Living in a city west of the Cascades, there is no food as comforting and ubiquitous as pho. As a college student in Portland many years ago, I lived for a trip to Pho Hung. For a long time, it was my very first stop when I was back in town, regardless of the time of day or whether I was, in fact, ready for a meal. Comfort food is a priority, people.
At the time, that concoction of rich, fatty, perfectly savory and sweet broth perfectly cooking the slices of beef as the bowl arrived at my table seemed like magic of the first order. It still kind of does, actually, except now I know it’s the kind of magic that can totally be made at home. Even more magical? It’s not hard.
Depending on the contents of your spice cabinet, you may need to make a trip to Penzey’s, or a well-stocked grocery store baking section. Cut the onion and ginger in half, oil them up a little and pop them under the broiler until they get a little char on them. Put the rest of the spices in a tea strainer bag (or make a sachet from cheesecloth), and set aside.
Meanwhile, put your bones in a large pot of water and bring it to a boil.
We enjoy frequenting Seattle’s awesome Japanese grocery store Uwajimaya, where beef knuckle bones are a standard choice in the meat case. If you’re not so lucky and don’t have a huge supermarket full of Asian groceries, go to the butcher counter and ask for bones. They have them, go ask! We also got super lucky on this trip, and found some meaty short rib-looking cuts labeled (and priced) as beef bones. They were great in the broth, but they’re not strictly necessary.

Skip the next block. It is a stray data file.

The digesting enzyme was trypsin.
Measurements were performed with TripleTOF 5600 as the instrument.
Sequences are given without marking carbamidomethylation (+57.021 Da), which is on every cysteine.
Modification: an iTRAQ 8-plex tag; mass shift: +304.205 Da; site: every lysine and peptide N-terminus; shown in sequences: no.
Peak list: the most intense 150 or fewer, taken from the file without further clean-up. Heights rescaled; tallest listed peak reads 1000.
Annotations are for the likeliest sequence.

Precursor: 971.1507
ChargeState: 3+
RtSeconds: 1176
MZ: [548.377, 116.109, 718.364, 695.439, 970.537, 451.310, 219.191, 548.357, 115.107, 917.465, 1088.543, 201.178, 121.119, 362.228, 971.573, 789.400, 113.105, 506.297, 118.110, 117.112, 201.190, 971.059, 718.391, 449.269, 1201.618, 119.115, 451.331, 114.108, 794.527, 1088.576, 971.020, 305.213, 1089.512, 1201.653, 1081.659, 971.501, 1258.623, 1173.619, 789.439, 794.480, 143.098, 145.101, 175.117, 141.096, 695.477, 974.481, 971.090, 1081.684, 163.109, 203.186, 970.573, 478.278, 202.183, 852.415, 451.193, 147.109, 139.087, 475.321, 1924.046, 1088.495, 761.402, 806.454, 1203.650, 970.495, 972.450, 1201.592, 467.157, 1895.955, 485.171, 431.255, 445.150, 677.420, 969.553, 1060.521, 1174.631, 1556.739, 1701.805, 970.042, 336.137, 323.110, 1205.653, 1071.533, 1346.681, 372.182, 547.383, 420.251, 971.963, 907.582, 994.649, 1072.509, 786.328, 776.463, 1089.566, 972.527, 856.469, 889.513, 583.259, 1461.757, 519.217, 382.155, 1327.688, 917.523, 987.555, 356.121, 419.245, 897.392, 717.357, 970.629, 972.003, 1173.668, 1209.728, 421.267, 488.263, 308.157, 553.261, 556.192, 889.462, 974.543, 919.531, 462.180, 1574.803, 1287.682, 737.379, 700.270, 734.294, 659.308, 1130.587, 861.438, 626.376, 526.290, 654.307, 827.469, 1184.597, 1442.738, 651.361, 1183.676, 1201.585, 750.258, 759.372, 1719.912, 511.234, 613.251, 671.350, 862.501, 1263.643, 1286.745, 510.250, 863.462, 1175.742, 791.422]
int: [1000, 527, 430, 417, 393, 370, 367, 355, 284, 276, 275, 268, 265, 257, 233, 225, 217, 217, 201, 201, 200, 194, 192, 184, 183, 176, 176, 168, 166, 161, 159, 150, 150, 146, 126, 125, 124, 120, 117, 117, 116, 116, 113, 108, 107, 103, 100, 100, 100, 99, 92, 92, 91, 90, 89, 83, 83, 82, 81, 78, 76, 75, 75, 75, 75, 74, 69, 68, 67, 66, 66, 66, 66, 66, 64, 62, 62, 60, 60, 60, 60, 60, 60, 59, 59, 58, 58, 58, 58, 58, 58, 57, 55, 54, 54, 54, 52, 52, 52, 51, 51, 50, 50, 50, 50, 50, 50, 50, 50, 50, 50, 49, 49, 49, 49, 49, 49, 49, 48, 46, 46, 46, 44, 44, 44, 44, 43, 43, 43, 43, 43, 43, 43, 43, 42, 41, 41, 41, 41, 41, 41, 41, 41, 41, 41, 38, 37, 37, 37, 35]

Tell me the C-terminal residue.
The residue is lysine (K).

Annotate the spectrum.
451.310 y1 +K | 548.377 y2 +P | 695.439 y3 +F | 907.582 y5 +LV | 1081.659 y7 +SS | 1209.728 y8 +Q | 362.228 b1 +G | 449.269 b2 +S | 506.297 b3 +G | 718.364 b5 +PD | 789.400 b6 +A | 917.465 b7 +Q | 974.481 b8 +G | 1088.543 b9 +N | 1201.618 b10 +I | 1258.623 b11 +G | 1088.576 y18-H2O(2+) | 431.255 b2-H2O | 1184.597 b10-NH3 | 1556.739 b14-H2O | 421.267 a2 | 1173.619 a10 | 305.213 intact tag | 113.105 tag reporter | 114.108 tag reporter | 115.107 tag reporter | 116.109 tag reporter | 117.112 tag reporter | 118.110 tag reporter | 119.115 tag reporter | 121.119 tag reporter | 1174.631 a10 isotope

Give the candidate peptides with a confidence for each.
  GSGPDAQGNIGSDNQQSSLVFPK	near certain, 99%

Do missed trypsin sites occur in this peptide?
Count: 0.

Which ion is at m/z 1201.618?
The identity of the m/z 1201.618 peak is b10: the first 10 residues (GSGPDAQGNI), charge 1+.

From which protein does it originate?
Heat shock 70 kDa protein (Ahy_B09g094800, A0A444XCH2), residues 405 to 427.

Here’s the key thing you want to see in your bones:
Lot of cartilage, plenty of marrow! All that good stuff is going to make your broth richer, tastier, and fuller bodied. Cartilage is where soup magic comes from. Seriously. (They don’t all have to look exactly like this. Just get good, cartilage-y bones.)
Boil the bones for a few minutes, then toss out the water (it’ll be full of scum) and rinse any remaining scum off the bones. And wash the pot! This will make your final broth clearer and cleaner tasting.
Put your onion, ginger, spices, and bones back in the pot with fresh cold water and bring to a boil, then simmer for 3 hours. Yes, really, 3 hours. You don’t have to stand there the whole time, just check on it about hourly. It’s going to boil off a little, I top up the put a couple times over the course of the 3 hours.
Your house is going to smell really awesome while this is happening, just in case you were curious. It’s heavenly.
So it’s 3 hours later now, right? And you’re ready to make some soup! But slow down there, speedy – you could make soup today, sure. But want to know a secret? It’s going to be way better tomorrow. Fish out the bones and other large detritus (my onion always disintegrates, but the ginger will be pretty intact), then strain the liquid into a large container and refrigerate it overnight. This is going to accomplish two important things. One: all those flavors are going to mellow and marry, making a much tastier finished product. Two: the fat and broth are going to separate, which will give you the power to control the fattiness of your broth! Mr. Pie and I usually remove about 75% of the original fat and use it for flavoring other dishes (white beans + pho fat = best. ever.). One of us might also put a little extra back in the pot when making soup.
This is one of my favorite cold-weather staples, and one that offers lots of options for customization. The last batch we made didn’t last long enough for any of it to make it into the freezer, but the next one definitely will.